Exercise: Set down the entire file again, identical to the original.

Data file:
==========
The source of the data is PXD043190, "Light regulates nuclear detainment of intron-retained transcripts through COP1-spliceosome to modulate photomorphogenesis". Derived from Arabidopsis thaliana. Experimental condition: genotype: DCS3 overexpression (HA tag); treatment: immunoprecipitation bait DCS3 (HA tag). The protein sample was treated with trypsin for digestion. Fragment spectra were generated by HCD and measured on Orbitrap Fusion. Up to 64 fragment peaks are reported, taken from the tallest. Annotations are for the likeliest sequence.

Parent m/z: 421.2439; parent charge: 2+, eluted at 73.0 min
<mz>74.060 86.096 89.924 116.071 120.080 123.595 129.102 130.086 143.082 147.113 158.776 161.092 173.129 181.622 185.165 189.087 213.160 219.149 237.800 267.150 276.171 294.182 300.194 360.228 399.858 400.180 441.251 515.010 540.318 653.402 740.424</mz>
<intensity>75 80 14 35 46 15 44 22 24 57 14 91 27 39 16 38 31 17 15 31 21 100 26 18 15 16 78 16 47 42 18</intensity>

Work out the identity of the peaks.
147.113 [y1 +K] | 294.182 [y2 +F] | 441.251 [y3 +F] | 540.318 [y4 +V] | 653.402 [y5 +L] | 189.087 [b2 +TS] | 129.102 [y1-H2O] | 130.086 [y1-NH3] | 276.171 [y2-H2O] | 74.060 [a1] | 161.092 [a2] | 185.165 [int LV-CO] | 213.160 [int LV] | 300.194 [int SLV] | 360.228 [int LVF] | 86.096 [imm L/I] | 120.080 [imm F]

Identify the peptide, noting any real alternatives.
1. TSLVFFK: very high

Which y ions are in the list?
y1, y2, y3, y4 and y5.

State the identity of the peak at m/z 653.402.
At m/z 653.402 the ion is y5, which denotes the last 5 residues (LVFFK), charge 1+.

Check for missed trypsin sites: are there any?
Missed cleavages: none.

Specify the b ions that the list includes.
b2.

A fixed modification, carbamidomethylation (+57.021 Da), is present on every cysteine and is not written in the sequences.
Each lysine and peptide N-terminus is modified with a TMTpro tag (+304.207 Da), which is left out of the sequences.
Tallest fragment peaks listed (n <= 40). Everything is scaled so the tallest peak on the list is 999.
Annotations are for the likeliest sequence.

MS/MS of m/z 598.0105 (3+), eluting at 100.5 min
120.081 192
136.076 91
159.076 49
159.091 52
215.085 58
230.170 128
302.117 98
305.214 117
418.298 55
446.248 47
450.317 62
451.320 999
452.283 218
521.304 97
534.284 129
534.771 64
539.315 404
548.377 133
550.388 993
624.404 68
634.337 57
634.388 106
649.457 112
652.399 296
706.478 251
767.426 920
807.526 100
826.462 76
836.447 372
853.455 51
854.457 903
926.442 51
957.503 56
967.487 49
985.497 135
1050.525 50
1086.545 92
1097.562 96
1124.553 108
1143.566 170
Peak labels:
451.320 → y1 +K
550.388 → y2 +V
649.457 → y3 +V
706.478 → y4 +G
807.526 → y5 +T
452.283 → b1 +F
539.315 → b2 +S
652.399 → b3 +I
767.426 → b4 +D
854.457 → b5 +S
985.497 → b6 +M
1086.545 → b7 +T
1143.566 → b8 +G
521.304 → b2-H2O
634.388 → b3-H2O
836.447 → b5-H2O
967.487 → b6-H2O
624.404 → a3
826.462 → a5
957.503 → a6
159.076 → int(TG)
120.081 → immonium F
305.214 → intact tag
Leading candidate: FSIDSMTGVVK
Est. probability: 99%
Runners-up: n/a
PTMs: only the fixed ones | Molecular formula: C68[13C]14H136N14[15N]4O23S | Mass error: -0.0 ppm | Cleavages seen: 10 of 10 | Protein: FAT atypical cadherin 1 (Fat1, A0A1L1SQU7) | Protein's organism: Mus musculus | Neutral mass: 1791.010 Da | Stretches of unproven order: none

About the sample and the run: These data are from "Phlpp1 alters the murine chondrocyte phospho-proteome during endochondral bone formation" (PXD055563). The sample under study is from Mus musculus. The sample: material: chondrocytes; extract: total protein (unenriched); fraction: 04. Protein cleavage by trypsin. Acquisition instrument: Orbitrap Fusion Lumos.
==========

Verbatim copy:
The source of the data is PXD043190, "Light regulates nuclear detainment of intron-retained transcripts through COP1-spliceosome to modulate photomorphogenesis". Derived from Arabidopsis thaliana. Experimental condition: genotype: DCS3 overexpression (HA tag); treatment: immunoprecipitation bait DCS3 (HA tag). The protein sample was treated with trypsin for digestion. Fragment spectra were generated by HCD and measured on Orbitrap Fusion. Up to 64 fragment peaks are reported, taken from the tallest. Annotations are for the likeliest sequence.

Parent m/z: 421.2439; parent charge: 2+, eluted at 73.0 min
<mz>74.060 86.096 89.924 116.071 120.080 123.595 129.102 130.086 143.082 147.113 158.776 161.092 173.129 181.622 185.165 189.087 213.160 219.149 237.800 267.150 276.171 294.182 300.194 360.228 399.858 400.180 441.251 515.010 540.318 653.402 740.424</mz>
<intensity>75 80 14 35 46 15 44 22 24 57 14 91 27 39 16 38 31 17 15 31 21 100 26 18 15 16 78 16 47 42 18</intensity>

Work out the identity of the peaks.
147.113 [y1 +K] | 294.182 [y2 +F] | 441.251 [y3 +F] | 540.318 [y4 +V] | 653.402 [y5 +L] | 189.087 [b2 +TS] | 129.102 [y1-H2O] | 130.086 [y1-NH3] | 276.171 [y2-H2O] | 74.060 [a1] | 161.092 [a2] | 185.165 [int LV-CO] | 213.160 [int LV] | 300.194 [int SLV] | 360.228 [int LVF] | 86.096 [imm L/I] | 120.080 [imm F]

Identify the peptide, noting any real alternatives.
1. TSLVFFK: very high

Which y ions are in the list?
y1, y2, y3, y4 and y5.

State the identity of the peak at m/z 653.402.
At m/z 653.402 the ion is y5, which denotes the last 5 residues (LVFFK), charge 1+.

Check for missed trypsin sites: are there any?
Missed cleavages: none.

Specify the b ions that the list includes.
b2.

A fixed modification, carbamidomethylation (+57.021 Da), is present on every cysteine and is not written in the sequences.
Each lysine and peptide N-terminus is modified with a TMTpro tag (+304.207 Da), which is left out of the sequences.
Tallest fragment peaks listed (n <= 40). Everything is scaled so the tallest peak on the list is 999.
Annotations are for the likeliest sequence.

MS/MS of m/z 598.0105 (3+), eluting at 100.5 min
120.081 192
136.076 91
159.076 49
159.091 52
215.085 58
230.170 128
302.117 98
305.214 117
418.298 55
446.248 47
450.317 62
451.320 999
452.283 218
521.304 97
534.284 129
534.771 64
539.315 404
548.377 133
550.388 993
624.404 68
634.337 57
634.388 106
649.457 112
652.399 296
706.478 251
767.426 920
807.526 100
826.462 76
836.447 372
853.455 51
854.457 903
926.442 51
957.503 56
967.487 49
985.497 135
1050.525 50
1086.545 92
1097.562 96
1124.553 108
1143.566 170
Peak labels:
451.320 → y1 +K
550.388 → y2 +V
649.457 → y3 +V
706.478 → y4 +G
807.526 → y5 +T
452.283 → b1 +F
539.315 → b2 +S
652.399 → b3 +I
767.426 → b4 +D
854.457 → b5 +S
985.497 → b6 +M
1086.545 → b7 +T
1143.566 → b8 +G
521.304 → b2-H2O
634.388 → b3-H2O
836.447 → b5-H2O
967.487 → b6-H2O
624.404 → a3
826.462 → a5
957.503 → a6
159.076 → int(TG)
120.081 → immonium F
305.214 → intact tag
Leading candidate: FSIDSMTGVVK
Est. probability: 99%
Runners-up: n/a
PTMs: only the fixed ones | Molecular formula: C68[13C]14H136N14[15N]4O23S | Mass error: -0.0 ppm | Cleavages seen: 10 of 10 | Protein: FAT atypical cadherin 1 (Fat1, A0A1L1SQU7) | Protein's organism: Mus musculus | Neutral mass: 1791.010 Da | Stretches of unproven order: none

About the sample and the run: These data are from "Phlpp1 alters the murine chondrocyte phospho-proteome during endochondral bone formation" (PXD055563). The sample under study is from Mus musculus. The sample: material: chondrocytes; extract: total protein (unenriched); fraction: 04. Protein cleavage by trypsin. Acquisition instrument: Orbitrap Fusion Lumos.